With Guillermo del Toro’s 3-D visual artistry and the care he’s imbued into every frame of this spectacular homage to the Japanese rubber-suit movies of the ’60s and ‘70s – not to mention a ready and salivating fan-boy base – “Pacific Rim” is a $185 million monster mayhem royale that has a fighting chance of winning at the box office and in the hearts of moviegoers.
Del Toro has always been an intricate craftsman. The signs were evident in his quirky first outing, “Cronos” and best showcased in his Spanish Civil War-era films “Pan’s Labyrinth” and “The Devil’s Backbone.” His ventures into larger, more mainstream projects such as “Mimic” never took flight or, like “Hellboy” and its sequel, never forged an audience the way less articulate hero fare such as “The Avengers” have – truly the audience’s loss. This time, though, the Mexican-born auteur with a penchant for horror and sci-fi seems eager to show prospective converts that he belongs, and he takes his shot in a very big way.
The film begins in the not too distant future as our planet is besieged by giant dinosaur-like blob-sters known as kaiju (Japanese for “strange beast”) who plod, stomp and destroy cities with all the aimless glee that Godzilla and Mothra employed in the destruction of Tokyo. After taking down the first few kaiju with conventional military weapons and high human casualties, a world-uniting program is launched to build massive robots called Jaegers (German for hunters) to battle the beasties in densely settled locales. The benefit of such archaic iron-fist-to-claw combat would seem to be minimizing human toll; but the real and more important matter at hand is the requisite setup for del Toro’s brilliantly choreographed go-bot vs. monster death matches.
There’s a lot behind the premise, such as that the kaiju come from a fissure in the middle of the Pacific — and this is not their first go-round — it’s “Invasion 2.0,” so to speak. The beings driving the kaiju tried this stuff before — millions of year ago with the dinosaurs. Their goal? World domination and all our valuable resources – you know, the kind of thing that drove “Man of Steel,” the aliens in “War of the Worlds” and to a less but far darker extent, the machines in the “Terminator” and “Matrix” series. All these themes of exploitation and genocide, incidentally, point right back at us (looking in the mirror can be ugly) and if it’s not that, it’s that man’s polluting and abusing the environment — or our need for nuclear proliferation — has boomeranged; thus unleashing the transmogrified behemoth sitting on the doorstep : see “Godzilla” or “The Host” (the fantastic Korean import, not the more recent nonsense helmed by the once promising Andrew Niccol).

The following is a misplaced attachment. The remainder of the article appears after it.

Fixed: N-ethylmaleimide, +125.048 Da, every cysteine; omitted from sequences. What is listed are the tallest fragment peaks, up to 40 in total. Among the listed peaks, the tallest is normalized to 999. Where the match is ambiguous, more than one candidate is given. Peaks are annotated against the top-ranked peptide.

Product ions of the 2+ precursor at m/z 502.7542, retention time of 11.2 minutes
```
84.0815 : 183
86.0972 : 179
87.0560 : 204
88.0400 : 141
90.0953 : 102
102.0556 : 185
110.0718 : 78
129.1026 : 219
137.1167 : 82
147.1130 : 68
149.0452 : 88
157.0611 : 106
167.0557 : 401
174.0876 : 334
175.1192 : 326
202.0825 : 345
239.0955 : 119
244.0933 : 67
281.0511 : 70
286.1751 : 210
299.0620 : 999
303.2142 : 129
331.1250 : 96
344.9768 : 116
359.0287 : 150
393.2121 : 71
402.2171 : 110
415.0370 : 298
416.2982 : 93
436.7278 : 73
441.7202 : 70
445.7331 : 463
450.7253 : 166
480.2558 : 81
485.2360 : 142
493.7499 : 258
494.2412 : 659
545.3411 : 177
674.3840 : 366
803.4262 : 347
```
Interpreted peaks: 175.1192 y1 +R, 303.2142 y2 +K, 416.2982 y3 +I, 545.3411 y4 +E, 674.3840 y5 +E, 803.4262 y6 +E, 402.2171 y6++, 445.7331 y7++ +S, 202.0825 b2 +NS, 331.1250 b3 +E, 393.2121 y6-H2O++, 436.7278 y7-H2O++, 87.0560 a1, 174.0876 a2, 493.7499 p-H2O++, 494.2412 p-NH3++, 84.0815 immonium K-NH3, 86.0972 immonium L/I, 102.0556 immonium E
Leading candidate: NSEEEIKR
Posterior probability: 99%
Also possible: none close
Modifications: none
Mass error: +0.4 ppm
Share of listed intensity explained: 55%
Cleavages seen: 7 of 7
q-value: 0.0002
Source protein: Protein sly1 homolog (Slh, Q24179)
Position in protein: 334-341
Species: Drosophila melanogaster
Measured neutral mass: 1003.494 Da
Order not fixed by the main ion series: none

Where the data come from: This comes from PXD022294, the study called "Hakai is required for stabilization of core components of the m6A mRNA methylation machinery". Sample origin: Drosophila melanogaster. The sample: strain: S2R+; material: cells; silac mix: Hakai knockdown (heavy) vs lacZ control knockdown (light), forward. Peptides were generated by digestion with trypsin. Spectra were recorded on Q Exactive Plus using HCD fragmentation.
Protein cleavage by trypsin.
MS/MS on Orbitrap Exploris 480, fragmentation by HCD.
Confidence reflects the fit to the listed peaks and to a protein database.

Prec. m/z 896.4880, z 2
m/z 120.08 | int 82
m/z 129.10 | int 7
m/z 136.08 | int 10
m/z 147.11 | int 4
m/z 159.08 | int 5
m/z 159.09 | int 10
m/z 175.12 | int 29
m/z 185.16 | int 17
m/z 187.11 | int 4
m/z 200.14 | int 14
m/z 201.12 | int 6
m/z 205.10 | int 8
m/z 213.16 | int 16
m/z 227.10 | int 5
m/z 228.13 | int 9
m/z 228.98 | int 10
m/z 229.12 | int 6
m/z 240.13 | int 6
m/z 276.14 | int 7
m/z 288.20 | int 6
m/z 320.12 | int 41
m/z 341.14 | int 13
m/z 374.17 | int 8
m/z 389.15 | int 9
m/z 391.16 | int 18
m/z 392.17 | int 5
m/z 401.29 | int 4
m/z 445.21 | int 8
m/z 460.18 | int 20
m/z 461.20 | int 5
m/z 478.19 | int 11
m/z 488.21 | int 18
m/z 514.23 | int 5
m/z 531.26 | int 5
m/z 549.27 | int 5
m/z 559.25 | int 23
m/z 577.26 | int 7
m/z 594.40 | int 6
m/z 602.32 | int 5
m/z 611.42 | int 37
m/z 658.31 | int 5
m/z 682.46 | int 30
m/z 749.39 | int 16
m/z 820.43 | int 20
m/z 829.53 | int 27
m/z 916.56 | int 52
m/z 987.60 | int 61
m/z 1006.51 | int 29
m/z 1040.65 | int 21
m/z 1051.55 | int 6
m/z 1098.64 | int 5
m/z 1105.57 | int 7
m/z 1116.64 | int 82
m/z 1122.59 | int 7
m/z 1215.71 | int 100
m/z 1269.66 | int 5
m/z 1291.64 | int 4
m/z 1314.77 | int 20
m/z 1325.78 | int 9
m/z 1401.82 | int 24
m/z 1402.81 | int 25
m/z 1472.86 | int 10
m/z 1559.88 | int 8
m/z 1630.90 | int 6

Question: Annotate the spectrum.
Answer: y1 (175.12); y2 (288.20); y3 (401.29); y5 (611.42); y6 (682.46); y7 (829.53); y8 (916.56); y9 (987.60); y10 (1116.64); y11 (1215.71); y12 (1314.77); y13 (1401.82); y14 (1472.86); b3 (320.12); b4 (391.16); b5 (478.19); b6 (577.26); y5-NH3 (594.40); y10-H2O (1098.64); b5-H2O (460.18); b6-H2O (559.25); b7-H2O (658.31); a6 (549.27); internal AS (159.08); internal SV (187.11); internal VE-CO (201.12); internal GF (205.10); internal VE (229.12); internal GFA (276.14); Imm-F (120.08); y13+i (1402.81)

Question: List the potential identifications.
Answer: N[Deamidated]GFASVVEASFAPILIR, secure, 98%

The Jaegers, which look like Hancock-tower-sized “Iron Man” suits, are driven by pilots tucked away in the skull cavity who mime walking and fighting actions much the same as one does with a Wii; except these pilots wear suits that tap into their neurological systems and forge a “drift” with their co-pilots and machine. It’s pretty much the same kind of neural net mumbo-jumbo that drove “Avatar,” but here, more personal information (memories and secrets) gets sprayed into the virtual cloud, with perverse ramifications.
The tighter the drift, the better capability a Jaeger has to kick kaiju ass, so inanities such as “Drift levels near 100 percent” often spill out of the control center. Word to the wise: If you take that type of high-science/low-logic too seriously, del Toro’s delicately woven spell will be broken. Don’t think, just drift. And if you are able to float, what a drift it can be (best enjoyed in IMAX) when the kaiju and Jaeger meet midsea, in shallow port or Asian cityscape for a titanic smackdown.
There’s a smattering of people who matter too : the downtrodden former pilot trying to get back in a Jaeger after his brother was killed by a kaiju (Charlie Hunnam), the stoic commander hiding a terminal condition (Idris Elba, who anchors the film soulfully) and the over-achieving tactician who wants her shot in action (Rinko Kikuchi, so effective in “Babel” but striking an odd chemistry with Hunnam here). The simple yet overly convoluted plot has the Jaeger program on the verge of obsolescence as the kaiju have become too powerful and mankind has opted to build a “wall of life” to stave off extinction. “World War Z” already illustrated the grim futility of such isolationism.
Comparisons to the “Transformers” series are unavoidable and unfortunate, as Michael Bay’s metal-bashing series was/is driven by glitz, brawn and breasts; whereas del Toro’s vision is of a romantic human saga fueled by connection, choice and idealism. The script — by del Toro himself, with Travis Beacham — sprinkles some well-timed comedy into the action, mostly in the form of Charlie Day and Burn Gorman as bookish science officers. Bright ideas they have, including the forging of a mind meld with a kaiju — later in the film they venture into the black-market for kaiju organs, where they encounter del Toro regular Ron Perlman as a Yakuza don peddling kaiju poop and livers.
“Pacific Rim” runs hard and fast, but as with any sustained crash-bang contest, fatigue is a factor. The dance of CGI metal and rubber is poetic wonderment and seamless, and the characters and story too have breath and life, but at the end of del Toro’s apocalyptic brush, there’s little that resonates beyond the big bashes at sea.
—- Tom Meek / Meek at the Movies